: ions move in same direction (one goes DOWN gradient, and the other goes up gradient using that energy); Same direction

    Countertransport (exchanger or antiport): ions move in opposite directions (one ion goes up gradient, the other goes down); different directions
  18. What are glycosides? 2 Examples of glycosides? How do they work?
    Glycosides (i.e. digoxin and ouabain) inhibit Na/K ATPase pump

    Glycosides block Na/K ATPase, which block the Na+/Ca2+ exchanger, controlling cardiac contractility by keeping Ca2+ intracellularly
  19. Do simple, facilitated, primary active, antiport, and symport diffusion used carrier protein, metabolic energy, Na+ gradient? What type of gradient is being overcome? What happens if Na/K ATPase is inhibited?
    Image Upload
  20. Osmolarity?
    Concentration of osmotically active particles

    i.e.  1 mM NaCl = 2 milliosmoles, 1 mM CaCl2 = 3 milliosmoles

    **plasma contains 280 milliosmoles per liter of water
  21. Does size of solute effect osmolarity of particle?
  22. Definition Isotonic, hypotonic, hypertonic, isosmotic?
    isotonic: no net movement of fluid into or out of cell

    hypotonic: lower tonicity causing net movement of fluid into a cell; cell in hypotonic soln will swell

    hypertonic: higher tonicity causing net movement of fluid out of a cell; shrivel cell

    isosmotic: equal concentrations of osmotically active particles across a semi-permeable membrane
  23. Particles that CAN cross (permebale) a semi-permeable membrane?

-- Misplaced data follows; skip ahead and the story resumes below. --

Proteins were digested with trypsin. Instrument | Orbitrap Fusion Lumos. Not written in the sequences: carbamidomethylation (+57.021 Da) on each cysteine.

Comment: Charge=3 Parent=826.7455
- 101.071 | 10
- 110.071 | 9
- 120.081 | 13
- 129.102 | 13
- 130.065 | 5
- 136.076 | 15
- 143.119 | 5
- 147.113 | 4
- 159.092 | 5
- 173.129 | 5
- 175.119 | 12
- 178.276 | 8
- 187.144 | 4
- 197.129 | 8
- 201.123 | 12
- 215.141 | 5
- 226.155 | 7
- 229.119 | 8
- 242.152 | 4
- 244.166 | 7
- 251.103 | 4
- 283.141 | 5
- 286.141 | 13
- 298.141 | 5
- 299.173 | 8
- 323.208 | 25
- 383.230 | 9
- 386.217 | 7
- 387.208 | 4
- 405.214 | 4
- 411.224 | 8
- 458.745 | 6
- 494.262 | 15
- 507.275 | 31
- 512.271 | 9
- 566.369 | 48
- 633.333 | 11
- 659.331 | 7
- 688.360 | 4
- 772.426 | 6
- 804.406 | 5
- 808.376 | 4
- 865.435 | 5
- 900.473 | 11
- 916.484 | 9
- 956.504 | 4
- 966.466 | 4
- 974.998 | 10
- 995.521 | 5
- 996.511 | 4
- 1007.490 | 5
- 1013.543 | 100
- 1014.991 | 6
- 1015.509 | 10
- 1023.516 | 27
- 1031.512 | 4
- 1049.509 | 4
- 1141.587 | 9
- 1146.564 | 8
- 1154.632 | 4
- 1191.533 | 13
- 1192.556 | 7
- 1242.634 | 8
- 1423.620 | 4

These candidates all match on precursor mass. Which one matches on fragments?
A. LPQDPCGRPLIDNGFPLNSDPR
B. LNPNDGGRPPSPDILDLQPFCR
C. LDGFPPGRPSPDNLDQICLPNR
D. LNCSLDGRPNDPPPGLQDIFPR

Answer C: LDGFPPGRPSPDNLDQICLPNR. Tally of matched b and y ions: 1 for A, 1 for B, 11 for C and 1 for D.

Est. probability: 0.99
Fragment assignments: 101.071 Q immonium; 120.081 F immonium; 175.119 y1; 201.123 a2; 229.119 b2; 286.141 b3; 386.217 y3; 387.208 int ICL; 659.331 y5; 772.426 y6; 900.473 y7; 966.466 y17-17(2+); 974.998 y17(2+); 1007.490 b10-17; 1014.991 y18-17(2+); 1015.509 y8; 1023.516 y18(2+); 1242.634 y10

Dextrose and Urea 

    **in these cases tonicity DOES NOT equal osmolarity
  24. You put a cell in 100 mmol of urea + 100 mmol CaCl2? The solution is considered?
    Isotonic because inside cell (350 mmol) and outside cell (350mmol) since urea IS permeable
  25. (information slide) Dextrose is isosmotic with plasma. When dextrose is infused into patient, it enters cells until osmolarity is equal b/w ICF and ECF. Net result =?

    Although D5W (dextrose) is isosmotic, it is a hypotonic solution when infused.
  26. Manipulating ECF NaCl- 
    If plasma [NaCl] increases (i.e. sweating) or decreases (rapid drinking of water) what happens?
    1. NaCl will remain in plasma, water sweated out...ECF becomes hypertonic...cells shrink

    2. NaCl will remain, osmolarity is less in ECF...ECF is hypotonic..cells swell 
  27. Purpose of epithelial sodium channel (ENaC)?
    On the Apical side (near lumen) there is a sodium channel that simply diffuses Na into epithelial cell and on the basolateral side there is Na/K ATPase pump to transfer Na to circulation.
  28. CFTR airway fluid secretion diagram? How does a bad CFTR cause problems?
    Failure of CFTR impairs thickening of airway mucus and impaired cilia action. Airway fluid depends on balance b/w Cl- secretion (green) and ENaC Na+ absorption (red)...therefore defective CFTR decreases net water in ciliary mucus layer (water follows salt) 

    Image Upload
  29. How do sweat glands and CFTR impairment changing sweat composition?
    Sweat usually is just water on the skin (Na+ and Cl- is reabsorbed via ENaC and CFTR). NOTE: CFTR in sweat glands is absorbing Cl- unlike in airways. But if CFTR is messed up, Cl- is also sweated out/secreted (diagnostic tool). 

    There is probably a Na+/Cl- symport on the basolateral membrane in sweat glands (check with Arsy...last slide of ppt)
  30. What is paracellular transport?
    Paracellular transport refers to the transfer of substances across an epithelium by passing through the intercellular space between the cells
  31. Which of the following is the internal env of the body?

    a) Intracell fluid

    b) Total body water

    c) plasma

    d) Plasma epithelial lumen fluid
  32. RBCs are transferred to a solution containing 100mmol Cacl2 and 100mmol urea. How does this affect rbc volume?
    Isotonic (350; 350)
Card Set:
Membrane Transport
2012-09-10 07:27:01

Med school